Racing versions of the Volga pushrod inline-four can safely rev up to 6500 rpm and produce 150 hp or more. Of course, they differ from stock engines as much as a NASCAR pushrod V8 engine differs from a stock pushrod V8. And yes – people did race on these engines, and some still do.
Lightweight aluminum alloy cylinder block (lighter than the much smaller Lada engine cast iron block) was injection-molded – a manufacturing process specifically designed for this engine at Zavolzhye motor plant in the mid-1960s, heat treated and impregnated with a special resin to fill the pores of the casting.
Replaceable wet-type cylinder liners (also called sleeves) were spun-cast from special high-strength alloy cast iron and machined to fit the block. Short dry-liners cast from acid-resistant cast iron were pressed into the upper part of the bore of each wet-liner to further improve durability.
During the assembly of the engine the wet-liners were fitted into the block and sandwiched between the copper seal ring at the bottom and the cylinder head gasket at the top. With proper assembly tolerances, this design was mostly trouble free for the whole life of the engine, unless it overheated badly, which could cause cooling agent leaks into the cylinders (protrusion of the wet liners above the top surface of the block is especially important for the correct functioning of this design, see below).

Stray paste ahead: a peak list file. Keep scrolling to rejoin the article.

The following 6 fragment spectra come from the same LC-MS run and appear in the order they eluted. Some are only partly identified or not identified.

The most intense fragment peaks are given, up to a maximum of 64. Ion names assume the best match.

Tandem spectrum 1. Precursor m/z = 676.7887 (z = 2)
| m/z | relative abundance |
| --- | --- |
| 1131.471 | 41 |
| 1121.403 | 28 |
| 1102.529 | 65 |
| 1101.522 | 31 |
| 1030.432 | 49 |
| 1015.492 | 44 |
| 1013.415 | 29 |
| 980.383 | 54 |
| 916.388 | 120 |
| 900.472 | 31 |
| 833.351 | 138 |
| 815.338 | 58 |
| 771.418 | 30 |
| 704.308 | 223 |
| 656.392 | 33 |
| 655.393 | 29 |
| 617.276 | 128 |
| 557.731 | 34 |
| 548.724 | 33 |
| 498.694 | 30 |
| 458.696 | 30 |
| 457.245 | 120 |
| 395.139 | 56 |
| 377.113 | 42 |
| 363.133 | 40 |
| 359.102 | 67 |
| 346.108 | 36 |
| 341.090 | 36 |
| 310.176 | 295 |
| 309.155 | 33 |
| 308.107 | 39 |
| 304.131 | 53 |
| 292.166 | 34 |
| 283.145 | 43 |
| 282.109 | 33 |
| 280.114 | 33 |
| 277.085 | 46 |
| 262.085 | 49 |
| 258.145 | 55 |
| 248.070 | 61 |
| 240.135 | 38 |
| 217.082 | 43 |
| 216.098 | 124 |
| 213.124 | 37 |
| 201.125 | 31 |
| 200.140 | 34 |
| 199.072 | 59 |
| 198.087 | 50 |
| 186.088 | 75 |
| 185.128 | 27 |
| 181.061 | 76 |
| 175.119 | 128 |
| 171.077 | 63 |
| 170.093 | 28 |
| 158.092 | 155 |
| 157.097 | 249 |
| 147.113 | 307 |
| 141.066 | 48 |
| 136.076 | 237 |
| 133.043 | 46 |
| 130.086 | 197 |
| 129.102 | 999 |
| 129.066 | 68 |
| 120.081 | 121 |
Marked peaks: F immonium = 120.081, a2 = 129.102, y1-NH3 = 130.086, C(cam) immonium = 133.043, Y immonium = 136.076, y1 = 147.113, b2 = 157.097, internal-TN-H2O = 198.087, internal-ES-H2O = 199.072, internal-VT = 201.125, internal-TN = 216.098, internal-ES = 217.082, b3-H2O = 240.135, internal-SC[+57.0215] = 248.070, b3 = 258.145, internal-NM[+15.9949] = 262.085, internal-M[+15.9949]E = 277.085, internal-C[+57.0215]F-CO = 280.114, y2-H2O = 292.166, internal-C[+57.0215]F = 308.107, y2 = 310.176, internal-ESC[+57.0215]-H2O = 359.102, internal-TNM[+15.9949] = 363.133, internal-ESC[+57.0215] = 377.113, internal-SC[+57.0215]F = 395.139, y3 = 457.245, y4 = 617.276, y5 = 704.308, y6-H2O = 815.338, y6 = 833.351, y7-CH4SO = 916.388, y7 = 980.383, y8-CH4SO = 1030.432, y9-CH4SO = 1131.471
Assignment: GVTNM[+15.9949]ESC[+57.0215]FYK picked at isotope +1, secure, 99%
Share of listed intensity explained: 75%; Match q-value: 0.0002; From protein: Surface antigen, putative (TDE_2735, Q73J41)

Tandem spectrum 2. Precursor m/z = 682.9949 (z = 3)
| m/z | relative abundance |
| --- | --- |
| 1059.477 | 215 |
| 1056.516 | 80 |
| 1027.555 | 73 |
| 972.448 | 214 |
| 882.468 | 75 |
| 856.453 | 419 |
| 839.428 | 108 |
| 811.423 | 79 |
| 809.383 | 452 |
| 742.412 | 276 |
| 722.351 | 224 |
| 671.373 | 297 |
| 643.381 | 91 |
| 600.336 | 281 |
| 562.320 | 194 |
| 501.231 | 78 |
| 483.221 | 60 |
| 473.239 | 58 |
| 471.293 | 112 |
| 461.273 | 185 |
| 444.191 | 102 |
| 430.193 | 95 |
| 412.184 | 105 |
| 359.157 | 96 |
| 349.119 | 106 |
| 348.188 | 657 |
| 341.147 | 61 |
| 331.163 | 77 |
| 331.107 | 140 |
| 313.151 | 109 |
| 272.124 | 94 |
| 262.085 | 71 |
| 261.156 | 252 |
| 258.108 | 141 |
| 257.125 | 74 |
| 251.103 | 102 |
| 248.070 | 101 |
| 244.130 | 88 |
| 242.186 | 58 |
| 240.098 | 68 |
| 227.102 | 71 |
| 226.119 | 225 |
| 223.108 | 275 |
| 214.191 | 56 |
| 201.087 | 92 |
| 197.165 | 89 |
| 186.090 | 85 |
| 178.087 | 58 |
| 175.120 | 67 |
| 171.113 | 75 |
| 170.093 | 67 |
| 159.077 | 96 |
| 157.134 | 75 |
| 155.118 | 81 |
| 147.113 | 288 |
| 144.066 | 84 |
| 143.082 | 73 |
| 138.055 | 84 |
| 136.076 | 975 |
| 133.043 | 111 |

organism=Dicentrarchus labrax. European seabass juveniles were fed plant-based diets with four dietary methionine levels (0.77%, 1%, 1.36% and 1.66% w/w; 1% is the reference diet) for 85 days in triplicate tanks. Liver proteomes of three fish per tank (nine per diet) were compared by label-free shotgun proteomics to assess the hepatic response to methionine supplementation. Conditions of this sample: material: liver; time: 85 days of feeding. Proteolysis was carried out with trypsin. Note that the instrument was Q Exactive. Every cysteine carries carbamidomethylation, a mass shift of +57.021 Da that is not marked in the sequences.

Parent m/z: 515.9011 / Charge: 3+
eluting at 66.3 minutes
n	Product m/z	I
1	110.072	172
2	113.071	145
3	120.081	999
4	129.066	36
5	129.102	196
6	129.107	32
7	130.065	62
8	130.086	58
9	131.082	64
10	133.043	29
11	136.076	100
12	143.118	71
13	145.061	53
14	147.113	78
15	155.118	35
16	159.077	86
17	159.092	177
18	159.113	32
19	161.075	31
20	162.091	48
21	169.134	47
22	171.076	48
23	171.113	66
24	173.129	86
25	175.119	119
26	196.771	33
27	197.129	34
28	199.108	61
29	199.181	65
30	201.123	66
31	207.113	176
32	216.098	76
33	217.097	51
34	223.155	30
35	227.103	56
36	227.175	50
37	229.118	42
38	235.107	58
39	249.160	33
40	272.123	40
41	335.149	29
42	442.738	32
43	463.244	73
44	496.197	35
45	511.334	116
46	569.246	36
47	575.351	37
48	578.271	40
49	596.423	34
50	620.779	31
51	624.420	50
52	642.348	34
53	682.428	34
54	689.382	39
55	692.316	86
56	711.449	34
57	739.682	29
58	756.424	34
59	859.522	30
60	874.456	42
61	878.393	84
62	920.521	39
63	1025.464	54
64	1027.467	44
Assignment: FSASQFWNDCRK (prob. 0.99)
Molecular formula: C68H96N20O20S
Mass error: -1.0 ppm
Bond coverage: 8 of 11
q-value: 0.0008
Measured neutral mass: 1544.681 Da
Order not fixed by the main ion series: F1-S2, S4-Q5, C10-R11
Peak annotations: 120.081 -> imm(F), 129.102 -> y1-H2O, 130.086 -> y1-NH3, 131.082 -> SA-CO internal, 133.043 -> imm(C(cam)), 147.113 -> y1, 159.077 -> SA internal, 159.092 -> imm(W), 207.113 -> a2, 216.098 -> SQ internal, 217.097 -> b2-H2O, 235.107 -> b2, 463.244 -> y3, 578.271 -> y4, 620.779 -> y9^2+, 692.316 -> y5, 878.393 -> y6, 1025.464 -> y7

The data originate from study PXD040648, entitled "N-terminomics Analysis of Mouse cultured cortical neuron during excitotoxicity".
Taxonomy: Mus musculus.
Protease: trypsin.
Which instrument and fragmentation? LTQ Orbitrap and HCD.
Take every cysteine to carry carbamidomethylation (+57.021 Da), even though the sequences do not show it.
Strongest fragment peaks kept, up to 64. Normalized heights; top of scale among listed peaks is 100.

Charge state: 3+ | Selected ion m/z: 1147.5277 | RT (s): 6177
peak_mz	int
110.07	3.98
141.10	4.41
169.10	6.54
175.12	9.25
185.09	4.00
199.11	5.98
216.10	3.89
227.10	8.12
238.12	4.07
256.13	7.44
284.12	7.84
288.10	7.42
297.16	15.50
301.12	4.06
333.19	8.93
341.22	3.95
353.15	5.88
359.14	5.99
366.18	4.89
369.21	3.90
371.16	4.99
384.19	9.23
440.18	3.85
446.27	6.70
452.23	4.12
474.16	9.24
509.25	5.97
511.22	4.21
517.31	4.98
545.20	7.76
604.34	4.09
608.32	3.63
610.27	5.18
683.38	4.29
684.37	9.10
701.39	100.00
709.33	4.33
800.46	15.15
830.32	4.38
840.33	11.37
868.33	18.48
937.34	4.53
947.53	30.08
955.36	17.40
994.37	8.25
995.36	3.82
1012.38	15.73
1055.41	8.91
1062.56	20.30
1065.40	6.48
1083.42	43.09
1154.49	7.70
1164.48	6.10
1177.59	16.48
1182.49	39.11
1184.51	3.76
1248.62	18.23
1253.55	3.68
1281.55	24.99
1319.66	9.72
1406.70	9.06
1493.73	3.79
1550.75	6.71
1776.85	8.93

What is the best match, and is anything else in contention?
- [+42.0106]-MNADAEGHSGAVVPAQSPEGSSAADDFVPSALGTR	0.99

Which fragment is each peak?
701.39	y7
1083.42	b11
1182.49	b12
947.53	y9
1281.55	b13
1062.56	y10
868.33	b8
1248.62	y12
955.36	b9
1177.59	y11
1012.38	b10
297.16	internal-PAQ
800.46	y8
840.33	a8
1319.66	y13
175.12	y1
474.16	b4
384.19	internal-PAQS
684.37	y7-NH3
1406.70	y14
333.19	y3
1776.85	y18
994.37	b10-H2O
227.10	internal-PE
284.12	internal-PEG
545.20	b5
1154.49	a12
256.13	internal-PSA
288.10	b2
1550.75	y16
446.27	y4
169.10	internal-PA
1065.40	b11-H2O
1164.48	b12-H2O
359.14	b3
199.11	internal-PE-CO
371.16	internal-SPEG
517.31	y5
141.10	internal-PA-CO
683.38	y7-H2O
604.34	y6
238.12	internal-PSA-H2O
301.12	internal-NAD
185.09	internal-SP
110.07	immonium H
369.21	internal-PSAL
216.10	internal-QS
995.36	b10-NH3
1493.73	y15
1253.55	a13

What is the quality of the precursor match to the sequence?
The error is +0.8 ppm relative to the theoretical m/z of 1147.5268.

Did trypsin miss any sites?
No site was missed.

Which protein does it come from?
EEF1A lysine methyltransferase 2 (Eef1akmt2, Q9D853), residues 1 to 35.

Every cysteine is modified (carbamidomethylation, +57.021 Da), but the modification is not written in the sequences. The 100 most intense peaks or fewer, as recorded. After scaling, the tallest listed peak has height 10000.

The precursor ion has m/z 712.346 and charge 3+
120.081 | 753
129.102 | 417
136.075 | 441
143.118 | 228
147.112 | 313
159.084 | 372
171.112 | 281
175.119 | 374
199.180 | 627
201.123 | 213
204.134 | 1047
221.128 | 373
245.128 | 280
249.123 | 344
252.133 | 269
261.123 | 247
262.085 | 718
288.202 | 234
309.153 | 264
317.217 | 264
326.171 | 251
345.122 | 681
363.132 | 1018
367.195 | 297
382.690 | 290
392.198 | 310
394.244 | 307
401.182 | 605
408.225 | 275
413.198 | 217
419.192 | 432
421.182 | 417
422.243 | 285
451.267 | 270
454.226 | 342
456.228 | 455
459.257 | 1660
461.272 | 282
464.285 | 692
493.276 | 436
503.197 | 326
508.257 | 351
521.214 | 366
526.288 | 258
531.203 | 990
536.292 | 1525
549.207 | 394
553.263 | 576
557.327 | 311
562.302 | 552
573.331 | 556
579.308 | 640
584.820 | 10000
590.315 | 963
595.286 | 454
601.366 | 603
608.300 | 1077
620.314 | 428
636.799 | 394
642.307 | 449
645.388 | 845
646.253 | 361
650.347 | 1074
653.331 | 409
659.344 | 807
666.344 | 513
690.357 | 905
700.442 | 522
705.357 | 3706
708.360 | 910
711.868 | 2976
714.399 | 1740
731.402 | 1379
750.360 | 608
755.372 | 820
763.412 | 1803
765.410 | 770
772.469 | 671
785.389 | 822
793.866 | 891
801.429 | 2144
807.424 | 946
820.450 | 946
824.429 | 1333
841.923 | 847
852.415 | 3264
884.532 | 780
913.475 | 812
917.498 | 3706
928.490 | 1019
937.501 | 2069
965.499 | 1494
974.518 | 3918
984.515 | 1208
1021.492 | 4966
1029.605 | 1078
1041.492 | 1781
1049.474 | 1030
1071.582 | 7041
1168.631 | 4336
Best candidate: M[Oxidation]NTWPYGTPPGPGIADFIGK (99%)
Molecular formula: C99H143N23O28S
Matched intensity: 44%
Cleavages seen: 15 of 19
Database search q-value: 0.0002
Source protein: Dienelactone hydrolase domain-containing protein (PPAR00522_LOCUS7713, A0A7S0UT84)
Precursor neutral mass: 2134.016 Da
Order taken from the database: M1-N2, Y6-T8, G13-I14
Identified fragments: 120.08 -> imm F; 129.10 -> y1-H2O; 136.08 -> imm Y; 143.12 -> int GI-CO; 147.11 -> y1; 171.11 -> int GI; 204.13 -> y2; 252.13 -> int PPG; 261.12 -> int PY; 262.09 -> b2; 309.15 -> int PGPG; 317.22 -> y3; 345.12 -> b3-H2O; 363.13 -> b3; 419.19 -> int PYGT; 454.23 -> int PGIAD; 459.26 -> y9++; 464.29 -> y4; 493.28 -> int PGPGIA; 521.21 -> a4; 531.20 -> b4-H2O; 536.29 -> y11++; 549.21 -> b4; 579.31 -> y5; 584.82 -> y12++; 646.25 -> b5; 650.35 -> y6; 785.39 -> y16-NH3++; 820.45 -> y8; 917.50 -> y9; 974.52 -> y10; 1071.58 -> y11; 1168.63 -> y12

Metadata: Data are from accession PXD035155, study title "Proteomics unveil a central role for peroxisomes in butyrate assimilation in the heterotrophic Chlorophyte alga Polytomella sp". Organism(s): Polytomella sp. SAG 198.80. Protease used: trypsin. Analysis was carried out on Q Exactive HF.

This design was neither cheap, nor easy to produce; for instance, the liners had to be manufactured in several different sizes (with separate size groups for sealing diameter and height) to make individual fitment to a particular cylinder block possible. The copper seal rings that were used in their seats were also produced in varied thicknesses and could be used as shims to adjust the position of a liner in the block, if that was required to ensure correct seating.
However, it had a substantial economical effect in the long run, as replaceable liners saved a tremendous amount of time, labor and costly machining time during engine rebuild. For this reason, almost all car engines designed in the USSR after mid-1950s used aluminum blocks with replaceable cylinder liners, as well as many truck engines (UAZ & V8 powered GAZ trucks; ZIL used cast iron blocks with wet liners).
When this engine was designed, it was often easier to hand-fit the sleeves to a particular block than to find complicated machine tools required to bore and hone it. The sleeves themselves also could be bored and honed individually, which was still a much less demanding task than boring and honing a complete block.
During 1970s and 1980s, however, engine repair facilities were becoming more widespread and much better equipped, making this design less and less relevant. The “next generation” GAZ four-cylinder engine that the plant started developing in late 1970s (the predecessor of ZMZ-406 family) received a cast iron block without liners / sleeves.
Modern 2.9 L UMZ engines use an aluminum block with dry cylinder liners, which is a stronger and more reliable design.
No critical corrosion problems, usually associated with aluminum engines with wet-liners, were experienced even when water was used as the cooling agent, which had been the case until 1975 when the cooling system was modified to properly work with antifreeze (today it is strongly not recommended to use water as cooling agent, nonetheless).